Trump Says Hard Work on Border Wall Shouldn’t Be Undone by Biden
(Bloomberg) -- President Donald Trump celebrated the completion of sections of his border wall on Tuesday, an effort to burnish his legacy in his first public appearance since his supporters rioted at the U.S. Capitol last week.
Standing next to a finished section of new wall in Alamo, Texas, Trump told a small audience of mostly Border Patrol officers that Joe Biden’s administration shouldn’t be allowed to tear it down, and warned of new waves of illegal immigration into the U.S.
The speech was a bid to deflect attention from intense criticism of his behavior before and after the riot, as well as highlight what he believes to be one of his signature accomplishments.
“We worked long and hard to get this done,” Trump said. “They said it couldn’t be done.”
Trump added: “We can’t let the next administration even think about taking it down.”
Biden has pledged to stop construction of the wall but not to remove sections already built.
The trip is unlikely to overshadow fallout from last Wednesday’s riot, which left five dead, including a Capitol Police officer, spurring calls for Trump’s resignation or ouster, leading to his ban from social media and setting in motion U.S. House plans to impeach him again.
Trump said in Texas he’s at “zero risk” under the Constitution’s 25th Amendment, which lays out a process for the vice president and president’s cabinet to remove him.
Trump has refused to step down, and Vice President Mike Pence signaled Monday he’ll spurn demands to immediately oust Trump, as the two met and agreed to work together for the remainder of the term, according to a senior administration official. It was the first time Trump and Pence had spoken since the president’s supporters stormed the Capitol while Pence was presiding over formal affirmation of their re-election defeat, according to two people familiar with the matter.
Speaking on Tuesday, Trump warned about undoing his immigration crackdown. If border measures are reversed “it would trigger a tidal wave of illegal immigration,” the president said.
“At this very moment, smugglers and coyotes are preparing to surge the border,” he said, without citing evidence. He said of migrants that his administration deported: “They may be murderers, they may be cartel heads, they may be some really vicious people. The countries didn’t want them back.”
Trump’s event had some trappings of his signature campaign rallies, including a playlist of disco standards before he spoke. But while his audience of border agents occasionally applauded, there was no throng of cheering supporters.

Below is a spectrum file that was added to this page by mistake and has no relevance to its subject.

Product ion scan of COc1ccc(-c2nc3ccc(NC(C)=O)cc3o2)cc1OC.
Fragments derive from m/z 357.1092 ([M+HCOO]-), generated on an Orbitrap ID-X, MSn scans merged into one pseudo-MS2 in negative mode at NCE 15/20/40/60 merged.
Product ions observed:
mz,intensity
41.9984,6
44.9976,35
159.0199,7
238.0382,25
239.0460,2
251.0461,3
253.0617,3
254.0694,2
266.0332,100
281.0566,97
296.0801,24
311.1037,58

Trump made the Texas trip without one of the officials who has been leading the push to build more sections of the barrier in Trump’s final weeks in office. Chad Wolf, the acting secretary of Homeland Security, resigned Monday, citing “recent events” including an ongoing court battle over his eligibility for the position. He did not specify whether the riot was a factor, and his statement lauded “strengthened border security” without mentioning the wall specifically.
Trump campaigned in 2016 with a promise to construct a wall along the southern border of the U.S., and that he’d make Mexico pay for it. That didn’t happen. The administration has built about 452 miles, though much of that has included replacing existing barriers. Trump financed the project in part by redirecting military spending without congressional authority, drawing a legal challenge.
Trump’s supporters may see symbolism in the president’s destination in Texas, though the White House said there’s no hidden message.
The city of Alamo shares a name with the historic site 200 miles north where some 200 revolutionaries held off a much larger force led by the Mexican leader Antonio Lopez de Santa Anna for 13 days in February and March 1836. The battle ended with the garrison annihilated but it helped inspire the Texans to defeat the Mexican Army about a month later.
Trump has repeatedly urged his supporters to “fight” the results of the election, telling them on Wednesday before the attack on the Capitol that “we fight like hell. And if you don’t fight like hell, you’re not going to have a country anymore.”
Alamo’s city manager, Bobby Salinas, said in an e-mail that the town is named after cottonwood trees, “or ‘arbol de Alamo’ translated in Spanish,” that used to grow in the area but were lost to agricultural and residential development.
Salinas said in a statement that the town wasn’t officially notified about Trump’s trip. He urged protesters and supporters of the president to be peaceful.
Representative Vicente Gonzalez, a Texas Democrat, called on elected officials to boycott Trump’s visit. “This is a time for good ol’ South Texas-American pride to beam into our communities and to not allow ourselves to be used like an old rag by a modern day traitor,” Gonzalez said in a statement.
The Southern Poverty Law Center called on Trump to scrap the trip, saying people living along the border have been subject to violence inspired by Trump’s rhetoric.
“Rather than addressing his own culpability in the insurrection at our nation’s Capitol last week, Trump is seeking to divert attention by heading to the symbolic seat of his racist immigration agenda,” Efrén Olivares, deputy legal director of the center’s Immigrant Justice Project, said in a statement.
La Union del Pueblo Entero or LUPE, a community union founded by labor leaders Cesar Chavez and Dolores Huerta that represents low-income people in the Rio Grande Valley, called on local elected leaders to cancel Trump’s visit and said Monday it would organize a protest against what it called the president’s “reckless and dangerous political stunt.”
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